The Wonders of the Gobi
Melissa Coleman, a PJ travel designer, recounts her first visit to the Gobi Desert. It is just a short flight from the lush heartland of Mongolia to the hottest and driest region of Mongolia; the South Gobi.
Having heard tales of dinosaur remains found in this area, I was keen to see with my own eyes the ‘Flaming Cliffs’ of Bayanzag. In 1922, American palaeontologist Roy Chapman Andrews first discovered fossil beds of dinosaur bones and the first ever recorded dinosaur eggs here in amongst the canyons and red sandstone cliffs of Bayanzag (‘Rich in Saxaul’), just 65km north west of Dalanzadgad. Sunset is an incredible time to visit this area as the striking cliffs look alight with the red soil complementing the sun’s dying rays.
The stars in the sky over the open horizons of the vast Mongolian Gobi Desert are hypnotising. Having an idea of certain northern hemisphere constellations was definitely a bonus but ultimately it was priceless to be allowed the time to just sit, look and appreciate the beauty of such a celestial extravaganza.
Puffing and panting I was determined to make it up the highest sand dune in the Khongoryn Els range. Towering at 300m above my head, I feared this challenge may have been a little optimistic, especially in the searing heat of the morning with the imposing and dramatic Altai Mountains as the backdrop. As the wind whistled along the sand, an eerie sound grew louder; these are not called the ‘Singing Dunes’ for nothing. Vibrations rose up through my body from the sand as I sat, mesmerized by the peace and splendour of the nothingness surrounding me; the terrific emptiness of it all.
I could smell my new mode of transport approaching … and then it appeared from behind a smaller dune. Humphrey, my Bactrian camel, was to be my trusty steed for the next couple of hours. Camels are incredibly versatile – they can last a week without water, a month without food, can carry up to 250kg, provide wool, milk and are a great source of (somewhat gamey) meat. In (surprising) comfort I rode, hair flicking wildly in the wind, sun beating down – I could truly have been featuring in my own Lawrence of Arabia scene. I felt such peace and serenity there; I didn’t want it to end.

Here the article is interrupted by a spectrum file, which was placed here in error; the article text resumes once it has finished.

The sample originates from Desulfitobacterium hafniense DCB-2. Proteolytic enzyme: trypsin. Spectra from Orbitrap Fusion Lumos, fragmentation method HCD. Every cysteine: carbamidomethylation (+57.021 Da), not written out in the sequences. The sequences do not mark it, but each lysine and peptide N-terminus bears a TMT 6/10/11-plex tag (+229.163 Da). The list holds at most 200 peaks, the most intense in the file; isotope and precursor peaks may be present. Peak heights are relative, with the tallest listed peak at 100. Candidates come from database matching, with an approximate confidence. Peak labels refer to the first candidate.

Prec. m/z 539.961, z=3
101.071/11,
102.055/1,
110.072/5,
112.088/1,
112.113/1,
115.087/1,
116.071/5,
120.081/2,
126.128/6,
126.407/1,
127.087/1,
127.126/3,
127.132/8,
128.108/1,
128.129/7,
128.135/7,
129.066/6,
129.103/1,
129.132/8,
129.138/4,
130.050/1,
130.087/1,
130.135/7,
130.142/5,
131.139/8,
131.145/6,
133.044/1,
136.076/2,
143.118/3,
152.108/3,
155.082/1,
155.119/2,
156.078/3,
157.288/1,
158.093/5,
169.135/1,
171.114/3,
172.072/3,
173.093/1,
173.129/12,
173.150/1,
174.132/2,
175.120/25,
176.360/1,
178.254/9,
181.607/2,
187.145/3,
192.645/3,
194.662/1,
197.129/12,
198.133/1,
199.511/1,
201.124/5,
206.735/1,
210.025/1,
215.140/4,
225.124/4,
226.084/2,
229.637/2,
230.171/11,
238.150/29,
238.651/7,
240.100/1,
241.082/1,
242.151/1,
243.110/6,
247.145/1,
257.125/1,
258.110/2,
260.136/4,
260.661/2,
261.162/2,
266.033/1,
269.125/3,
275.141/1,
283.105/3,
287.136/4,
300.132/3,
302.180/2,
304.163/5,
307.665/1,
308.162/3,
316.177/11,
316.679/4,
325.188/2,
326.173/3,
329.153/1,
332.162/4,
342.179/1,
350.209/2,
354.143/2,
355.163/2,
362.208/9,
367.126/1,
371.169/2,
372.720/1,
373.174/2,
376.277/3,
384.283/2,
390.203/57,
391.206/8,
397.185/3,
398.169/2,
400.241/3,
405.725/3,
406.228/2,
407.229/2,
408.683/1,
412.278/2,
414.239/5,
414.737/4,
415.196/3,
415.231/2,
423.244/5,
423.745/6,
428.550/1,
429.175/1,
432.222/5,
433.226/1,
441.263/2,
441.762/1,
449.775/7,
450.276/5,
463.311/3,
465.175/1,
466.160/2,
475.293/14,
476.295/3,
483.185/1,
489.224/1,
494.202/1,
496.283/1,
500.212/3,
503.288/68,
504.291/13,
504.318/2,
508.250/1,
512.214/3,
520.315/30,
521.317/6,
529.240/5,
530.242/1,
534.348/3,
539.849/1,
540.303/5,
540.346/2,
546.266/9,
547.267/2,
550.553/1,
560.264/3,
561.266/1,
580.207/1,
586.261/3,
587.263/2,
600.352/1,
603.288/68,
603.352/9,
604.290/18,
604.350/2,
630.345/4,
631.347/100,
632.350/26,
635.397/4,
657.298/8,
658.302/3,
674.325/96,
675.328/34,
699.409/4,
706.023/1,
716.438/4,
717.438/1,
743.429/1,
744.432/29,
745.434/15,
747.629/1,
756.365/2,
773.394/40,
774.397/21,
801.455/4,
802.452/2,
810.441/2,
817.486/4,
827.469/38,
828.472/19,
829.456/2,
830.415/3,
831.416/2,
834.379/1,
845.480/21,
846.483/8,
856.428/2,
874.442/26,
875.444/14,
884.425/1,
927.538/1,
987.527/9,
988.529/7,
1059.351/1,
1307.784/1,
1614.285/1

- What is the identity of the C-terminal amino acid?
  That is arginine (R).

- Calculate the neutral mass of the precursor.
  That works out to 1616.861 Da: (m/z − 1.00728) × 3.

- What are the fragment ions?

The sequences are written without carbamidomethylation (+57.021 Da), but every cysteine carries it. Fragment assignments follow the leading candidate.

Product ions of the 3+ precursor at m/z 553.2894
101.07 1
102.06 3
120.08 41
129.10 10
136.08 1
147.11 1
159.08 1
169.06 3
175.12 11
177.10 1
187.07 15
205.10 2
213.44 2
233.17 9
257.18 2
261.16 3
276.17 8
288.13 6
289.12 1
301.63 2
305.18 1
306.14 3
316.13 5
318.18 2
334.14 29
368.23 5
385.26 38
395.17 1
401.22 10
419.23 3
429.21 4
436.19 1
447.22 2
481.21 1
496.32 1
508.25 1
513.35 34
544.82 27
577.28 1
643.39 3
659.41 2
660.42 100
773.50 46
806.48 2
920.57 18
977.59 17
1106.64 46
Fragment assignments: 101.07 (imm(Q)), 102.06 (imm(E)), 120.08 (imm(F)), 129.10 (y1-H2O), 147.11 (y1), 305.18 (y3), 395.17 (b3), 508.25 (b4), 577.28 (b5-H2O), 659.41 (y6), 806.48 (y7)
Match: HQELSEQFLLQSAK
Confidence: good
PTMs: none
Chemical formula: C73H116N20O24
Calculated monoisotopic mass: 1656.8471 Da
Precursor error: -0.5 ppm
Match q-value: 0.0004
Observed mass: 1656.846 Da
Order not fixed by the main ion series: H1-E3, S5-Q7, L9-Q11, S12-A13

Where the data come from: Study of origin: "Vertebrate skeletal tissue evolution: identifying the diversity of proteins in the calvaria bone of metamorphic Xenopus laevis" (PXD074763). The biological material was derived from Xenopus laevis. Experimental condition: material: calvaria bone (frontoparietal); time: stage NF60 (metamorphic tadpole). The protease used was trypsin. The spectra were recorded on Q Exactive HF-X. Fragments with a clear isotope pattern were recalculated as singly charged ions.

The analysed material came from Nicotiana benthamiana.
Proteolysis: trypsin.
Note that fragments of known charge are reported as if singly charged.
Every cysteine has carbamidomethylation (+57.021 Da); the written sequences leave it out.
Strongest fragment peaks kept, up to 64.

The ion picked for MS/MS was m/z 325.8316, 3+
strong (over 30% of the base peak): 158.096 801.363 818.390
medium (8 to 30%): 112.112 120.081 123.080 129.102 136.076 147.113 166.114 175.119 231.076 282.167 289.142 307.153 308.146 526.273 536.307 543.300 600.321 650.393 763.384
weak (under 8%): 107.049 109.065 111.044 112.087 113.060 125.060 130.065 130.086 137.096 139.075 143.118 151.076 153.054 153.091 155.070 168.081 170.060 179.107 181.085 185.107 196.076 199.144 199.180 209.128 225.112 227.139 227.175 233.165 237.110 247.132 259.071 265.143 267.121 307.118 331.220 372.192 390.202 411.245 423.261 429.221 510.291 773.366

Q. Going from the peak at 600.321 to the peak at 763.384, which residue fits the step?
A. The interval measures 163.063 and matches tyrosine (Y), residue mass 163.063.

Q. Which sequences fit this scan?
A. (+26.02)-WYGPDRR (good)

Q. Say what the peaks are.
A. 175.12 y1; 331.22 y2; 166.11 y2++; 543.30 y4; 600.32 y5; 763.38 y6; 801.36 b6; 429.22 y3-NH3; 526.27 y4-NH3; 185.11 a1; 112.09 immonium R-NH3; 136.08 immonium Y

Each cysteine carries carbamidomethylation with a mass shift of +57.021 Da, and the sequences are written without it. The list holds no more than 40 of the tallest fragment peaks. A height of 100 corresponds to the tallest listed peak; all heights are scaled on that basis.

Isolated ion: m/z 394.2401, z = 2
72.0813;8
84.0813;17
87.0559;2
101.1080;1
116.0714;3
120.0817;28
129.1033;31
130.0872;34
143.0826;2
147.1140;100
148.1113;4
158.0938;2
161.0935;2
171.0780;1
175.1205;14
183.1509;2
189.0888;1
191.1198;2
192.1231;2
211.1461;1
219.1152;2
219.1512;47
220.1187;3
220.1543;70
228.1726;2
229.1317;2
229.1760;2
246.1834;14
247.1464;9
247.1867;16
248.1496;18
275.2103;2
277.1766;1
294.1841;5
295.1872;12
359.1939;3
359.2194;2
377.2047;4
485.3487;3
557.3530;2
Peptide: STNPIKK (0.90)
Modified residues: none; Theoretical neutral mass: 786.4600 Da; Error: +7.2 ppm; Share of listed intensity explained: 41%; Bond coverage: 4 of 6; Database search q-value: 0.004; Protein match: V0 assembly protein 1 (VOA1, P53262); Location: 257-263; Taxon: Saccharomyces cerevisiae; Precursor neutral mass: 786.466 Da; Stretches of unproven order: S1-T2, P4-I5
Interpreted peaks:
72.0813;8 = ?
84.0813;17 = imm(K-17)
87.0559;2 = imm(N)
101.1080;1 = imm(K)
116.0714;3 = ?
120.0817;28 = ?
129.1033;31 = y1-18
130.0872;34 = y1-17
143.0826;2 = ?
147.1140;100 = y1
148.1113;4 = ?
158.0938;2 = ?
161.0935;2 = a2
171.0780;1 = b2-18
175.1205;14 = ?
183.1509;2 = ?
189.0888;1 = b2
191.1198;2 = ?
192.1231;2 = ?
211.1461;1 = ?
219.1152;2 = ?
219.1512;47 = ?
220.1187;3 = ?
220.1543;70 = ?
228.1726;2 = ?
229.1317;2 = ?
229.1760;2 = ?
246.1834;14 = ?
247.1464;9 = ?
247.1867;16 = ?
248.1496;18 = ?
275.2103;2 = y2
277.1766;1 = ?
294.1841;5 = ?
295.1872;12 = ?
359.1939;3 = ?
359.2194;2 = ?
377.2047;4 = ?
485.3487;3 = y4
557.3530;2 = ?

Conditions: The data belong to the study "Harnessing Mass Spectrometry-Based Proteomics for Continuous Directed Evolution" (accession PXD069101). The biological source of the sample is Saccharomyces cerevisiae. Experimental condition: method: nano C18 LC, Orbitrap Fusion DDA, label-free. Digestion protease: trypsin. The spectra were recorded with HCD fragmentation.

Entering the camel herder’s ger, the typically Mongolian aroma of fermenting dairy products hit me. As my face began to give away the fact I wasn’t particularly keen on such a whiff, a mug of suutei tsai (salty Mongolian milk tea) was thrust into my hands and oh so generously, aaruul (dried curds) was next on the menu … Dried curds can be stored almost indefinitely. Describing them as ‘quite solid’ is an understatement. In fact, some say that chewing on these is the reason that nomadic Mongolians have very few problems with their teeth!
What is this? Ice – in the Gobi? Well I never! Smiling under the big blue sky and with a chill in the air I strode down the narrow gorge of Yolyn Am. Being entertained by the playful pika’s (small round-eared mammals) dancing at my feet, I was careful to keep my eyes peeled for the infamous lammergeyers (bearded vultures), giant argali (wild sheep) and rare Siberian Ibex. Avoiding the Mongolian horses being ridden up and down the gorge, I followed the little stream until I could go no further. The remains of the last glacier in the Gobi Desert were in front of me at last; glinting in the sun light and showing off the splendour of its blue underbelly. Being midsummer, the ice was a fraction of its winter self – where it can reach an immense 10m high and continue down the gorge a further 10km.
One of the harshest places on earth even throughout the summer months, this arid land has been made home by Mongolian nomadic people for many years. As with many other places in Mongolia, the Gobi surely would be an incredible place to visit in the winter months too …